The Abbotsford Airshow began in 1962 when the Abbotsford Flying Club held an airshow to promote flying from the Abbotsford Airport. The Flying Club partnered with the Abbotsford Rotary Club who provided $700 to fund the event. The first show was a success, attracting 15,000 people. By 1965 the Abbotsford Airshow had become the largest airshow in Canada.
In 1967, the Abbotsford Airshow was included as an official Canadian Centennial project and featured the RCAF Golden Centennaires and the US Navy Blue Angels, along with a broad range of aircraft from Canada, the United States and Britain’s Royal Air Force. Upon conclusion of the 1967 show, the ad hoc Centennial Air Show Society re-formed permanently as the Abbotsford International Air Show Society.
In 1970, Prime Minister Pierre Elliott Trudeau officially recognized the Abbotsford Airshow as “Canada’s National Airshow”. A cairn commemorating this designation stands outside the Abbotsford International Airport terminal containing rocks from all over the world – among them are cobblestone from Paris, granite from the original London Bridge and stone from the Matterhorn.
The Snowbirds officially debuted at Abbotsford in 1971. The iconic Canadian team has not missed an Abbotsford show since.
In 1974, King Hussein bin Talal of Jordan attended the Abbotsford Airshow and upon returning home ordered the formation of a national aerobatic team. The Royal Jordanian Falcons were formed in 1976 and performed the following year at Abbotsford.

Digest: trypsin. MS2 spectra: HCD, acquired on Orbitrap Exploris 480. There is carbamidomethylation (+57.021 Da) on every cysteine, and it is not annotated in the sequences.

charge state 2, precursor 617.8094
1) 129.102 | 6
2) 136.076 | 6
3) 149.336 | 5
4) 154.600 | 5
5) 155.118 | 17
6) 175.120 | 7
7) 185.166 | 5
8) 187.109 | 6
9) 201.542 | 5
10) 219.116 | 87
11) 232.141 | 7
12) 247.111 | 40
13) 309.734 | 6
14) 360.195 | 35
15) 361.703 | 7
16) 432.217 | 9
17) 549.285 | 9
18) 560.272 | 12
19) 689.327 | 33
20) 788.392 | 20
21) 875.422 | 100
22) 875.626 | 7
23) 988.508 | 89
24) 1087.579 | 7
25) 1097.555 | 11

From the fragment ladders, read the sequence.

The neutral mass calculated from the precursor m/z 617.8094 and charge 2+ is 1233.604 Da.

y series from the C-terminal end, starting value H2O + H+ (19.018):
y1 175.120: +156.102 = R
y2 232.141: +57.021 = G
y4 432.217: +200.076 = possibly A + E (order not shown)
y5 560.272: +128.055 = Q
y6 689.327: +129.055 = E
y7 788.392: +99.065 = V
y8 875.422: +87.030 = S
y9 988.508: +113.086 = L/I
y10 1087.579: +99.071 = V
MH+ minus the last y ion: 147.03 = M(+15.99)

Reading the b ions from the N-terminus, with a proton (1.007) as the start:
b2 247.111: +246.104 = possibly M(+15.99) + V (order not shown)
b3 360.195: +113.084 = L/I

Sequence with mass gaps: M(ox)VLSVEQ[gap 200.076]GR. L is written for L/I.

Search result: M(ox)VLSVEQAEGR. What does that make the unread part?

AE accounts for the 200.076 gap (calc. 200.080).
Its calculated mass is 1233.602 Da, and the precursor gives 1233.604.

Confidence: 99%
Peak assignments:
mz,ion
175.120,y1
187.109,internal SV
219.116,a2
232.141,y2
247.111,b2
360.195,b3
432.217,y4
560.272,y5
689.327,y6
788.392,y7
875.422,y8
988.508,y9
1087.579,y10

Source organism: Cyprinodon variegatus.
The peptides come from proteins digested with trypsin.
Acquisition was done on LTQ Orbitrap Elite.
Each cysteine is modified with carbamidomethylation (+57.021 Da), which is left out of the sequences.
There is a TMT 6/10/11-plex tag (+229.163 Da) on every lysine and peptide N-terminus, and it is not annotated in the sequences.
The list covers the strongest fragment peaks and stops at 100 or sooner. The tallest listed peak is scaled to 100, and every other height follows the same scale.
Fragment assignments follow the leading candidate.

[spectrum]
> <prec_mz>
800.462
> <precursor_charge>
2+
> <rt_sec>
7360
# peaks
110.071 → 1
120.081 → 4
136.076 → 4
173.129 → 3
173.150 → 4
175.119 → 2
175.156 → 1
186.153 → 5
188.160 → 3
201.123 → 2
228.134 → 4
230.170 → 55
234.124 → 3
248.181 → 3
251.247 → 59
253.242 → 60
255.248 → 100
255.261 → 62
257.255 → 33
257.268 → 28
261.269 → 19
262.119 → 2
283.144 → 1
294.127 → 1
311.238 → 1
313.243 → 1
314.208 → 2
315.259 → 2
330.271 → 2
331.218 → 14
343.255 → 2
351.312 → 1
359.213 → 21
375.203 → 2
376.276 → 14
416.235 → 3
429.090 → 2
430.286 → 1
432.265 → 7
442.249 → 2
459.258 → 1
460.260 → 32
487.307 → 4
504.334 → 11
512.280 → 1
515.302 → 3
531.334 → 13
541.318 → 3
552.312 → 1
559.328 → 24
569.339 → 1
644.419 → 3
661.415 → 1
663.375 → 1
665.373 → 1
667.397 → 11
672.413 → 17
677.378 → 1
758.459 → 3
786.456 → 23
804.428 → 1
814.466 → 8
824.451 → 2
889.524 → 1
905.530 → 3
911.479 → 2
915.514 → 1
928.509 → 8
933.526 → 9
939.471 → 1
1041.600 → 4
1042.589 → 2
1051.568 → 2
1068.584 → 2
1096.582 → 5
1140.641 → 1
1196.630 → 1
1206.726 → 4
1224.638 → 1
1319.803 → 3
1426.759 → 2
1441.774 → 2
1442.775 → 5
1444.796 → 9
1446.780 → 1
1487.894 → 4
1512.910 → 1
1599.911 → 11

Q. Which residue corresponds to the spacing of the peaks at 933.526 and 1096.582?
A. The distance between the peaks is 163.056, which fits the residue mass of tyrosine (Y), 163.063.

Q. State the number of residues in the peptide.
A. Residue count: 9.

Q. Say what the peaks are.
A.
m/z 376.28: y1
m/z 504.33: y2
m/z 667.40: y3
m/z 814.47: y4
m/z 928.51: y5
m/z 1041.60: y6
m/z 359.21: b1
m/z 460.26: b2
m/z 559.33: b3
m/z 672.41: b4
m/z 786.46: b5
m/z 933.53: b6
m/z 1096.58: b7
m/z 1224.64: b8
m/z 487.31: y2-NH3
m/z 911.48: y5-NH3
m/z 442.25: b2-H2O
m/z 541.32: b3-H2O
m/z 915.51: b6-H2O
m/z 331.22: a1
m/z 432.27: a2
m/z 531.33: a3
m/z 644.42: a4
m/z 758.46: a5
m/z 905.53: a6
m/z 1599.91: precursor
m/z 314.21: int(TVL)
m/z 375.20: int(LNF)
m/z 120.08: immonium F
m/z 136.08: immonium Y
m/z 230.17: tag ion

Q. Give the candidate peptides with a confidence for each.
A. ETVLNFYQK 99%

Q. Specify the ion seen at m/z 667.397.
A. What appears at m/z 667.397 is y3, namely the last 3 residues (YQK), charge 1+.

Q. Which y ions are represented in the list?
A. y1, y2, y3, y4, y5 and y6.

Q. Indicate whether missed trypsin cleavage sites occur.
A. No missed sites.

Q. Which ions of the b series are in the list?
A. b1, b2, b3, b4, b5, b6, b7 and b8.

The Abbotsford International Airshow was officially recognized as a United States Bi-Centennial event in 1976, even though it took place in Canada. The US Navy Blue Angels and US Army Golden Knights joined the Snowbirds to commemorate the event.
The 1980 Abbotsford International Airshow was significant as it was the site of the first appearance in Canada of the new F/A-18 Hornet; Canada’s new front line fighter jet. The Hornet would return flying for the first time in Canadian colours in 1983 and has been an annual attendee ever since.
The 1980s saw a significant rise in international participation at Abbotsford. The United States Air Force and Navy and Britain’s Royal Air Force were annual attendees. The Royal New Zealand Navy appeared in 1984 followed by the Brazilian Air Force display team, Esquadrilha da Fumaca (Smoke Squadron) in 1985.